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Davidson News

7 Explosives Set Detonated In Mexico As A Drug Cartel “Trap” Kill 4 Police Officers And 2 Civilians, According To Officials

Four police officers and two civilians were murdered in a coordinated sequence of seven roadside bombings in western Mexico, authorities said on Wednesday. The explosions, according to the governor of the state of Jalisco, were “a trap” constructed by the cartel to murder law enforcement officers.

What Happened?

The late-night explosions in the municipality of Tlajomulco on Tuesday created craters in the road, wrecked at least four vehicles, and injured at least 14 additional persons, according to Luis Méndez, the state’s chief prosecutor.

Initial reports from the authorities stated that three cops were killed and ten persons were injured.

It looked to be the first instance of a Mexican drug cartel using improvised explosive devices, or IEDs, to murder law enforcement officers, and it was the most recent illustration of the open, military-style challenge that the nation’s drug cartels are posing.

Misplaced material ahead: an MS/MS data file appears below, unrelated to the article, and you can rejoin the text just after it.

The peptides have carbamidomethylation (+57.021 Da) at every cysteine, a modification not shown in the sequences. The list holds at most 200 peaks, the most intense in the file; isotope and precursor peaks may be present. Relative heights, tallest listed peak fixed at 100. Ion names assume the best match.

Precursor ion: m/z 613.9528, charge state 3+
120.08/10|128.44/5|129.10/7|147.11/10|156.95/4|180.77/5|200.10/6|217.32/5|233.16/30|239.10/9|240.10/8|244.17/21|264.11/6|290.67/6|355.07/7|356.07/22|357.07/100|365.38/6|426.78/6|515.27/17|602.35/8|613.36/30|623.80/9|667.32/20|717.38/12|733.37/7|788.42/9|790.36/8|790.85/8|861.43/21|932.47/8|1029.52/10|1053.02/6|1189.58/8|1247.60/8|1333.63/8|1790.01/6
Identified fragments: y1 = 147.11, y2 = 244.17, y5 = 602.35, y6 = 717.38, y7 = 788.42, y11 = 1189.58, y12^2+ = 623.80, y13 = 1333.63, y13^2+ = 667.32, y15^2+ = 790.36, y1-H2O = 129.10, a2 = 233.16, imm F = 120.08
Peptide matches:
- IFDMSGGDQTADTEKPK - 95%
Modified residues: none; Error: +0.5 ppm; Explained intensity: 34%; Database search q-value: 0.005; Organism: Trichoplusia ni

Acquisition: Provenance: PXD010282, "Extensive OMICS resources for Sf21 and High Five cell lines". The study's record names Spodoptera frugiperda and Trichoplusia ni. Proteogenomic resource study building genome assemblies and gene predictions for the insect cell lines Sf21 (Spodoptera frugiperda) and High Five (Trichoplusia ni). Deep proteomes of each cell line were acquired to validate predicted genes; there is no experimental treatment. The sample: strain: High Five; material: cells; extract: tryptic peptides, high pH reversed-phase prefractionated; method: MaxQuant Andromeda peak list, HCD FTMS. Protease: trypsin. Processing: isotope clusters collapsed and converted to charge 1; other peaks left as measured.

The two killed people, according to Méndez, were in a car that just so happened to be driving by when the IEDs exploded in Tlajomulco, a town close to Guadalajara, the state capital. The devices may have been remotely detonated, he said, adding that the explosion “happened at the moment they wanted.”

Twelve of the injured, including three youngsters aged 9, 13, and 14, were also civilians, according to him. Some of the injured, according to him, were in critical condition. Eighth IED that did not explode had to be defused by experts, who issued a warning.

Mexico Conflict

The governor of the state of Jalisco, Enrique Alfaro, said that an anonymous caller who offered a volunteer search team information about a covert burial place next to the road laid “a trap” for the authorities.

Millions of doses of lethal fentanyl are reported to be manufactured by the Jalisco cartel and smuggled into the United States while being disguised as Xanax, Percocet, or oxycodone. In the US, these drugs are responsible for 70,000 overdose fatalities annually.

Nemesio Oseguera, or “El Mencho,” the cartel’s head, is one of the people who Mexican and American officials are most interested in finding.

A farmer was murdered by another IED a few days later when the farmer struck it with his pickup vehicle. The explosion, which appeared to have been ignited by, injured the farmer’s kid.

The local Viagras gang, also known as United Cartels, and the Jalisco cartel have been at war for years over control of the region. Trenches, pillboxes, makeshift armoured cars, and drones adapted to launch tiny bombs have all been used in those engagements.

However, since 2021, Mexico has seen the deaths of six volunteer search activists. Activists claim that the cartels have sought to intimidate searchers, particularly if they look into grave sites that are still in use, despite the fact that the reasons for such deaths are still unknown.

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